In summary, the Flash Platform is open. Theoretically puritan debates and open source fundamentalism aside, the Flash Platform today is so chock full of open source solutions and specifications that vendor lock-in is not an issue. And, Flash has been delivering today what HTML 5 (and Silverlight, etc.) are promising to deliver some time in the future.

Myth: Search engines ignore Flash content

Search Engines Dont Ignore Flash Content

No, actually search engines don't ignore Flash content.

Myth: Flash Player is inaccessible

You can expose any Flash object to a screen reader in Flash either through ActionScript or by using the Accessibility Panel in the Flash IDE. In Flash Player, MSAA is supported in FireFox in addition to Internet Explorer (Windows only) and Flash CS3 has an FLVPlaybackCaptioning component that lets you add captions to Flash Video. Additionally, there are third-party tools like my good friend Burak Kalayci's Captionate.

In fact, Flash can be more accessible than competing technologies like AJAX. We can, for example, determine whether a screen reader is actively engaging with a Flash movie using the Accessibility.isActive property. Last year, Jeremy Keith and I threw together a quick proof-of-concept called FlashAid to show how Flash could then relay this information to JavaScript.

There is no Magic Button of Accessibility

Accessibility, however, is not just about one type of disability and one assistive technology. No platform has a Magic Button of Accessibility that, when clicked, will make your application accessible to audiences with a gamut of disabilities.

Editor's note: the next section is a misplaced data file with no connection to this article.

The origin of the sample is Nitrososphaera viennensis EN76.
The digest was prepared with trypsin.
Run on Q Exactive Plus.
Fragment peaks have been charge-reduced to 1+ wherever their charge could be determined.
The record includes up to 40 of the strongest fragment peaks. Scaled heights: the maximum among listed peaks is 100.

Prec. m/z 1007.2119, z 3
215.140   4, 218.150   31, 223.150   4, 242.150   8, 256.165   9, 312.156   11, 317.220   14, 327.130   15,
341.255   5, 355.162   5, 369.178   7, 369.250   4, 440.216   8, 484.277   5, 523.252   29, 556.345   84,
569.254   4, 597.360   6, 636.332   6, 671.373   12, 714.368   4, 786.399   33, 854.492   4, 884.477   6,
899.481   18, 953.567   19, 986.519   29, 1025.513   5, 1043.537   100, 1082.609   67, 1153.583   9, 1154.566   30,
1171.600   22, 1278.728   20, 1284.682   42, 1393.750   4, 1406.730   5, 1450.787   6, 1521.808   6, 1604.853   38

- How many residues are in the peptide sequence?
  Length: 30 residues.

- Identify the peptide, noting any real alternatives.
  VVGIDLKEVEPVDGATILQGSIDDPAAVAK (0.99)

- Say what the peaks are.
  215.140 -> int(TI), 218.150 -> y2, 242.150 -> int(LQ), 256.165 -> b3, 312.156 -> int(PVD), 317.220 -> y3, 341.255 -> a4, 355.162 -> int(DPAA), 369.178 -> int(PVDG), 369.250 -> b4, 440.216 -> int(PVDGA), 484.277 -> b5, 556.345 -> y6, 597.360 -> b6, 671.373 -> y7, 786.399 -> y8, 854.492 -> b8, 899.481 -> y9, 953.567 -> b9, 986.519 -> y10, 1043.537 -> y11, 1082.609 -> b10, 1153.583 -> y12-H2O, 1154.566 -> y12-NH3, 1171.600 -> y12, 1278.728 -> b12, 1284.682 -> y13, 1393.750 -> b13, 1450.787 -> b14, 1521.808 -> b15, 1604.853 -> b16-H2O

Move Beyond the Magic Checkboxes of Accessibility

Nor should we rely on Magic Checkboxes of Accessibility; lists of guidelines that we can check and forget, without a single thought given to the actual user experience of disabled users. (They are better than nothing but do not guarantee a good user experience.) No, the goal we need to move towards is implementing a Usability Approach to Accessibility.

Myth: Flash broke my Back Button

Calculator With Back Button

You ask "Why did Flash break my Back Button?", when really you should be asking: "What does the Back Button mean in a Rich Internet Application?" Remember that rich-client web applications aim to provide a desktop-application style experience on the web. To highlight the point, take a look at the screenshot of the application above. It is the Mac OS X Calculator application with a Back button. Looks silly doesn't it?

That said, if you want to implement Back Button functionality, Flash allows for this (check out SWFAddress for an integrated example of the Back Button and Deep Linking) and Flex projects have Back Button support by default.

Now, it's up to you to decide what, if anything, the Back button means in your online video editing application.

Myth: Flash doesn't adhere to browser text size changes

Yes, it can.

You cannot deep link into Flash applications

Yes, you can.

Myth: Flash ignores standards

You'd be surprised at the number of standards supported by Flash. The community also has people who are passionate about standards like Geoff Stearns and Bobby van der Sluis who created the SWFObject project for embedding Flash in a standards-compliant manner.

Myth: Flash doesn't play nice with other kids